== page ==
Stories are as native to humans as nasal passages. It’s how we pass the time. It’s how we pass information from one person, family, and generation to the next. Back in the day, stories were proliferated via word of mouth. Which is why the creation of the printing press sent the world in a tizzy. (People have since realized that books are like naps: essential and more fun when you’re older.) Technology has continued to develop at a wicked speed, and humans use it to tell stories. Virtual reality is only one of the newest ways to tell stories.
As eloquently put by Joe Sabia, “The way that humans tell stories has always evolved with pure, consistent novelty.”
Today, stories are all around us. Comic books, movies, TV shows, YouTube clips, Facebook statuses, and Twitter threads all keep us entertained. Stories acquaint us with our world and introduce us to new things at the same time. This is why we keep coming back. And virtual reality is one of a long line of storytelling innovations.
But unlike books and movies, virtual reality is not passive. By that we mean that in books and stories, there is a fourth wall. There are actors and there are audience members—rarely shall the two overlap. With virtual reality, however, the audience is a character.
Virtual Reality: Choose Your Own Adventure
According to director Angel Manuel Soto, “In VR, the sense of presence allows you to forget where you are for a little bit.” Indeed, you forget where you are outside of the story. Virtual reality provides a 360º view of your surroundings, enabling a really immersive experience. The user is free to walk around and explore the territory of the world she is in.
For this reason, creators of these virtual worlds can’t over-determine what the user will do. It’s not like a movie where directors can unequivocally decide where the audience will look and how they interacts with the scene. It’s more like choose-your-own-adventure. However, the creator can make strong suggestions for where you should go next using light, sounds, and the other characters in the story.
Oh, the places you’ll go!
Virtual Reality in Video Games
Gamers may be like, pssh, this ain’t nothin’ new. And though arrogant, they would be right. Virtual reality has long infiltrated the world of gaming. It allows for a more immersive experience for gamers. First person games already got the ball rolling in making the audience the camera. By that we mean that the world unfolds as the user looks at it. Virtual reality games take that one step further by completely immersing the user into the world of the game.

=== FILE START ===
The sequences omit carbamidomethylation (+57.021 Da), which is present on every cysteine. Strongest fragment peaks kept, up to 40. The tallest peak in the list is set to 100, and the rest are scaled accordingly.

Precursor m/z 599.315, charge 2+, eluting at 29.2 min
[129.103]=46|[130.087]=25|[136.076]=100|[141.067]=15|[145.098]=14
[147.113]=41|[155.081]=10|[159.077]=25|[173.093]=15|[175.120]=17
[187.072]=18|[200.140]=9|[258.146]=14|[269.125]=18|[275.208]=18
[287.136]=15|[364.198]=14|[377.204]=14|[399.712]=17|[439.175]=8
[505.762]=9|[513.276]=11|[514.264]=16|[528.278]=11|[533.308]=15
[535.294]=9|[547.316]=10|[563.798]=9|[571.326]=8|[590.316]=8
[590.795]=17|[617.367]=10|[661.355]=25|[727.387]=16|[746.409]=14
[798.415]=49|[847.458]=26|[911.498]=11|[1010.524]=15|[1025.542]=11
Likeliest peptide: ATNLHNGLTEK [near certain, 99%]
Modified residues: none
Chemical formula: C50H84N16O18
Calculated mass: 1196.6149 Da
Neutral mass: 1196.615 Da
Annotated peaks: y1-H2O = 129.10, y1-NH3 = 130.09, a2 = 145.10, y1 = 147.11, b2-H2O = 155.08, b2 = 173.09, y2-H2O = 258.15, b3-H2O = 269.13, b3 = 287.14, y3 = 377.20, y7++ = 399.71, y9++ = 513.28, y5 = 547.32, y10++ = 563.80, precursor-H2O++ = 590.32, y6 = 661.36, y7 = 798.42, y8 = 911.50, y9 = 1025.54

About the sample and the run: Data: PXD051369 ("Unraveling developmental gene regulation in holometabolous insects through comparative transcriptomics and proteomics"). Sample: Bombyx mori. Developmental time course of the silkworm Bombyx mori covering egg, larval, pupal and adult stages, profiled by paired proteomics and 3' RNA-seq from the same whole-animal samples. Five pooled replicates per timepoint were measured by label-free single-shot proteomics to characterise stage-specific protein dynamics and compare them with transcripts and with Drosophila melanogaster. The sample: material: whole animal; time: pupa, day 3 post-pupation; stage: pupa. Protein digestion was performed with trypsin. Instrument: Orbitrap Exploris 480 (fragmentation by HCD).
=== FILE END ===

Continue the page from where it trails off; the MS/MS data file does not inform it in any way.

Instead of looking at the game through a screen, now there are video game headsets that block out most of the senses of the outside world and replace them with those of a virtual world. The world becomes bigger than a screen. The story unfolds while you create and participate in it.
Virtual Reality Apps-n-Such
Aside from video games, there are virtual reality apps that will give you the same experience without the violence of some video games. Some apps include VRSE, Jaunt Player, And VR One Cinema. The Discovery Channel has created its own virtual reality app to combine user experience with their content.
There are also movie-game combos that provide that storytelling jush. One example that comes to mind is Dinner Party. This project combines cinematography with virtual reality to recount the story of one couple’s alien abduction. (It’s as cool as/way cooler than it sounds.) This project combines several technologies and technology professionals to tell this story and design the user’s experience.
Some of you may say, this sounds like the beginning of a Black Mirror episode. And it might be. After all, art imitates life and life imitates art. But I don’t think it will have the sordid ending of one of the Netflix series’ episodes. Fret not.
Take the Leap With GDEV
Virtual reality is truly advanced technology, but this is just the beginning of what it can do. It tells stories that contribute to our experiences as humans. If you are interested in the ways you can use tech to tell a story, contact us at GDEV. We have the tools to propel you into the future. Email firstname.lastname@example.org!